3P Sampling

How to Examine a 3P Cruise

Published October 1988

There are good reasons to know more about 3P sampling. Some outfits are using it now, but not very efficiently or cleverly. 3P, or something very much like it, is the next big improvement to forest sampling after prism cruising. Those who see it coming and learn how to do it right will save a lot of sweat and money. The basic points of view are from the buyer (who wants to know if the answer is right), and the seller (who wants to know if he is doing a cost-effective job of cruising as well as getting the right answer.

There are two major processes going on in a 3P cruise. First, you are visiting every tree in the area to make an estimate of its volume. We will concentrate on the classical method where every tree is visited. You virtually cannot do anything wrong in this stage of the work. Any estimates you make will be corrected by the second process. This is not quite true of course, since you could cruise the wrong sale entirely, write down the wrong numbers, miss an entire group of trees, etc., but these are blunders you could make with any system and ordinary care will eliminate them. Visiting each tree is a costly endeavor which ordinarily will not be repeated by the buyer, and which the seller does quickly to minimize cost.

The second stage is to measure a few trees for accurate answers in whatever units are desired. The measurement can be in different units than the estimates. We will just consider volume here. The volumes measured are divided by the estimated tree volumes to get an "average correction ratio".Next Column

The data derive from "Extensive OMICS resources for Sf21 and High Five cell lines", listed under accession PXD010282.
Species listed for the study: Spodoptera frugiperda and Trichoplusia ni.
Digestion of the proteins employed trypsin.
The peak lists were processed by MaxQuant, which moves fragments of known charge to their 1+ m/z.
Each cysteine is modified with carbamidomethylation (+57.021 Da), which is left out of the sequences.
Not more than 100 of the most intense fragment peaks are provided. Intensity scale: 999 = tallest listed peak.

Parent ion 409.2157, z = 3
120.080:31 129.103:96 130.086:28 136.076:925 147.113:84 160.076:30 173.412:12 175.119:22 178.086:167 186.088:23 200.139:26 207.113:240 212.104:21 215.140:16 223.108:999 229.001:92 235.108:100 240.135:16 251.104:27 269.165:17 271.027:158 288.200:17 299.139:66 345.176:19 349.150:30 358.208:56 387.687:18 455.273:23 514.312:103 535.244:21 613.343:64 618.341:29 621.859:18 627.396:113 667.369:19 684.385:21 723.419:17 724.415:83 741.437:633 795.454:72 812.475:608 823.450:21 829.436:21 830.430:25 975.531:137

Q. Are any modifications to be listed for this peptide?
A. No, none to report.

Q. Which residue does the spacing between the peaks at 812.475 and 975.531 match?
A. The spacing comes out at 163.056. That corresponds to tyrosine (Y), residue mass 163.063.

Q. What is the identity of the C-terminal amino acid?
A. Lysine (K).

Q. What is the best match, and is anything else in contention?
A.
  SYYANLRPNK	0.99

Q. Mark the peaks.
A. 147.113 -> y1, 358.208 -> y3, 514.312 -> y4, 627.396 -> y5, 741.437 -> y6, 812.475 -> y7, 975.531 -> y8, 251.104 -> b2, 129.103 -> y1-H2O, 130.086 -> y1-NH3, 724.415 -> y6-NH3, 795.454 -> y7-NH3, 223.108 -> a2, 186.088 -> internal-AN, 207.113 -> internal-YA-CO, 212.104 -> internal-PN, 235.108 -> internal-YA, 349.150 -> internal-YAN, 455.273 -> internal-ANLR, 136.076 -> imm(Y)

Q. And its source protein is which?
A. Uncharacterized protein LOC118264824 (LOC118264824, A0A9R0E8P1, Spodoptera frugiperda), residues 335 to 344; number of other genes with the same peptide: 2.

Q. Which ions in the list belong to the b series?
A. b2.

This correction ratio stage is where errors can occur, and this is what the buyer must repeat to his own satisfaction. Choose a random or systematic sample of the "carefully measured" trees to resample, then replace the seller's measured values with your own. The rest of the math is identical. There is no need to go to the expense and effort of repeating all the estimates. The seller's estimates may be used as they are, if you can just assume that they really did visit each tree in the area.

This ability to assign your own true values to the correction ratios makes 3P an attractive system to the buyer, who can make use of all the estimation effort already done, and if the sample trees are felled they can get good net volume measurements. Good maps or trails to the sample trees are of real, practical importance.

The sellers must check a few additional items to see if they are doing an efficient job. Look at the correction ratios. These should be as consistent as possible. Identify the ones that vary, and if you can't do a better job of estimating that kind of tree then try to stratify them. Small trees often present this problem in 3P cruising.

Worrying about getting the exact sample size, the "proper K value" and estimating tree DBH correctly are all minor matters, particularly after the fact. You must examine the ratios. They alone tell you about the efficiency of your cruise. If you aren't getting them on your cruise output then request them!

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